have machines that will do all of these tion would be that he rejected them
things on a duplicating or reproducing basis
as the printed page bears witness, but only because he was thinking of his robot,
after the poet and the artist have done not of the human being. He was think-
their share of the task ing of those activities, and only those,
3. Construct a robot that will experience which might conceivably be duplicated
the satisfaction of work well done, of some- by the robot. In this respect Mr. Bor-
thing accomplished, such as is experienced ing illustrates the mechanomorphic type
by any human worker. of thought shown by Hull's earlier
4. Let the robot reflect on its own nature paper.
and properties as the psychologist in Boring
seems capable of doing. No one would deny that such a set of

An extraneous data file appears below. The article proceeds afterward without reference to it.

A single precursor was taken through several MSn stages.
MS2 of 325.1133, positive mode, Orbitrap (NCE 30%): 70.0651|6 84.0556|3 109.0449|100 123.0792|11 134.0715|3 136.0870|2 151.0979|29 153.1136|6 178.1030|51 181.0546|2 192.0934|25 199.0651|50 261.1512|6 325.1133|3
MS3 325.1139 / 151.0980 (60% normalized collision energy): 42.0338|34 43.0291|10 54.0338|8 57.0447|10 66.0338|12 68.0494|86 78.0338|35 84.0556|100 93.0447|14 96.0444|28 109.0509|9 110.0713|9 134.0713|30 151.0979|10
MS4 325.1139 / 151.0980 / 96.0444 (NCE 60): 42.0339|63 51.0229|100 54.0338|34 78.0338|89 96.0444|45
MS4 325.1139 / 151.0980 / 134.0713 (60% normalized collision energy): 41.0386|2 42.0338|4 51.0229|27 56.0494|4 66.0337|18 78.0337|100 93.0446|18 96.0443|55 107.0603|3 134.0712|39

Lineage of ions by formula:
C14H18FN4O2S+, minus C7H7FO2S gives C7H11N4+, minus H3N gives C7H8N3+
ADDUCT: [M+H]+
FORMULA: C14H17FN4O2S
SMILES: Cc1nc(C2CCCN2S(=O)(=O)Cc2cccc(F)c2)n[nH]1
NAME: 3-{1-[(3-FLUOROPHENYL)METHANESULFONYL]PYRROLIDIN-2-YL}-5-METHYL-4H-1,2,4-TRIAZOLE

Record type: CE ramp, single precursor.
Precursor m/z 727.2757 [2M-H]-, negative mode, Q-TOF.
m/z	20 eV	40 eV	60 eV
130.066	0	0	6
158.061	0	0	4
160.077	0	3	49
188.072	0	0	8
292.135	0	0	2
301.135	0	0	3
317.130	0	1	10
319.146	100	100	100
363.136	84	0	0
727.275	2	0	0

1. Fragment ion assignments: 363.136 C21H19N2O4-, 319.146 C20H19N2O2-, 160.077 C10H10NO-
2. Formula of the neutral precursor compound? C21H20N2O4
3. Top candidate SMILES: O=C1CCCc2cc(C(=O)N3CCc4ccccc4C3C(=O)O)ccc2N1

5. Mr. Boring says he receives a scien- activities as Boring proposes would, if
tific thrill when he feels the returning built into a machine, result in an inter-
squeeze of the robot's hand in response to esting gadget, but it is just as certainly
142 R. H. WATERS

true that such a gadget would never be bright meant. You may learn some-
mistaken for a conscious human being. thing about a thought or a motive in
If one starts with a machine, one ends another organism by observing what
with a machine. Whatever be the theo- that organism does, but you cannot
retical difficulties in specifying the dif- learn everything, perhaps not even the
ferences between a machine and a hu- important thing about it, on that basis.
man being they are there. To think of The attributes of conscious experience,